Social media is taking over the world. Okay, well maybe not the whole world, but an important chunk of it is now being taken over by this relatively new and increasingly important industry. Through the use of social media, the power of relationships between businesses and consumers are becoming invaluable as a way of marketing products and brands towards their potential customers. Through sharing and retweeting, the marketing goal for many companies is how their loyal customers will influence friends and family to also become interested in their products and have incentive to buy.
The fatal flaw in this way of thinking is that the company is assuming that if I buy their product, for example a tent for camping, that the people around me are also going to want this type of item and others like it. The problem is, I’m the only person in my group of friends that enjoys camping and no matter how hard I try, I can’t get my (happily) city-dwelling friends to come out for a fun weekend in the great outdoors. So my realm of influence is rather small, as I don’t have anyone to share these particular interests with. However, what if there was a way that I could connect with other people who share my love of camping and still be involved in other mutual interests with my current friends group?
Enter in Pinterest.
Since its inception two years ago, Pinterest has become the fastest growing website in history, allowing its users to create virtual pin boards filled with pictures of products and photography representing their interests, hobbies and inspirations through uploads of their own favourite product pictures or repins from other users who share the same common interests.
This represents a gold mine for the potential marketer because now instead of having only reached little old me from my sale, they now have all of my fellow camping fanatics following my pinboards closely; chances are, with more than 80% of pins being repins, they will definitely rack up more interest through sharing than through any other social media site. Not only are major corporations starting to take notice, it is now predicted that in five years time 40% of social media based revenue will come from Pinterest users. Currently, Pinterest users are already 10% more likely to buy something they have pinned on their boards, and are 10% more likely to spend more to get that item.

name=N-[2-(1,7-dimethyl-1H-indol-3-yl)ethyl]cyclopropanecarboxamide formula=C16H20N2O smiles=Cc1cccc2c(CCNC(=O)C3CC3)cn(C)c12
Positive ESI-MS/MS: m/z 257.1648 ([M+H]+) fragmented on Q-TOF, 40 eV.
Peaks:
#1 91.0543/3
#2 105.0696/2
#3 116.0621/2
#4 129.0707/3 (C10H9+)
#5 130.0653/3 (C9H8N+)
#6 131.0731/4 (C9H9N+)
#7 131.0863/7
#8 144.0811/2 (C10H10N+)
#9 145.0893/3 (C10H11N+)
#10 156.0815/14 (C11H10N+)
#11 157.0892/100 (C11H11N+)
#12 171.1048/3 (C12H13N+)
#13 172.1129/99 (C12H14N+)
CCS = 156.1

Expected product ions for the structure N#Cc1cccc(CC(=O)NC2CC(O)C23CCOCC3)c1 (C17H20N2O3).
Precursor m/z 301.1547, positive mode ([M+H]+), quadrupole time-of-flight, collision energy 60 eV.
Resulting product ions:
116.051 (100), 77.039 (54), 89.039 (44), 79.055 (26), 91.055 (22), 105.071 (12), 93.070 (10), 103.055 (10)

Last week Kotex launched a Mother’s day campaign in which they found and reviewed the pins of fifty inspirational women, then had the most pinned brand send the woman a virtual gift. If the woman repinned the gift she ended up getting the real gift in the mail as a reward. The reward for the brand who sent the gift? Almost all of the women who received their gift acknowledged it not only through Pinterest, but through Facebook, Twitter and Instagram, creating 2,200 social interactions in total. Now that is what I call intelligent and innovative marketing.
And with that,
This morning, the Financial Post featured the viral marketing success of a Canadian classic, Cougar Boots and their latest online campaign. WhiteCloud Marketing, a subsidiary of MavenSocial, set-up the execution plan for the retro Cougar Boots campaign that is featured.
A decades old family business, brothers Steve and Ron Sedlbauer, decided that it was time to freshen up their marketing, business, and brand strategy as things reached a plateau two years ago. The brothers understood the power of online, especially when wanting to reach their target audience of young 18 to twenty-something year olds.
“How Far Would You Go For a Great Pair of Boots?” People were asked to create videos and post them on Livedress.com, explaining what they would do for a pair of limited edition Cougar Boots from the 1970’s and ‘80’s that were relaunched in 2011. Little did they know that Cougar Boots would show up at their door and get them to do it! Entrants really had to ante up!
The campaign focused on a fashion-savvy niche market on Livedress.com, pulling in contestants that truly enjoyed the 1970’s and ‘80’s vibe of the limited edition Cougar Boots – but with a refined, up-dated twist.
Livedress.com founder, Jonathan Davids, explains, “it’s all about fun and getting people involved. People love fashion, it’s “about getting a fashion brand into the younger mindset. “We thought, let’s just ask our followers what crazy things they would do to win a pair of boots, pick our favourites, show up at the door with a camera crew, and make them do it. It had to be spontaneous for it to work.”
The campaign attracted hundreds of qualified entrants. To date, each winning video has garnered more than 30,000 views to date. Davids explains “Cougar also had a bump in its organic search results, leading to even more visits to its site.”
The campaign took four months to execute, and cost less than $100,000.
Overall, Cougar Boots’ viral marketing campaign success lies in one key component: to not make it about selling the boots, Mr. Sedlbauer says. “It was about engaging pop culture and generating excitement at the retail level.”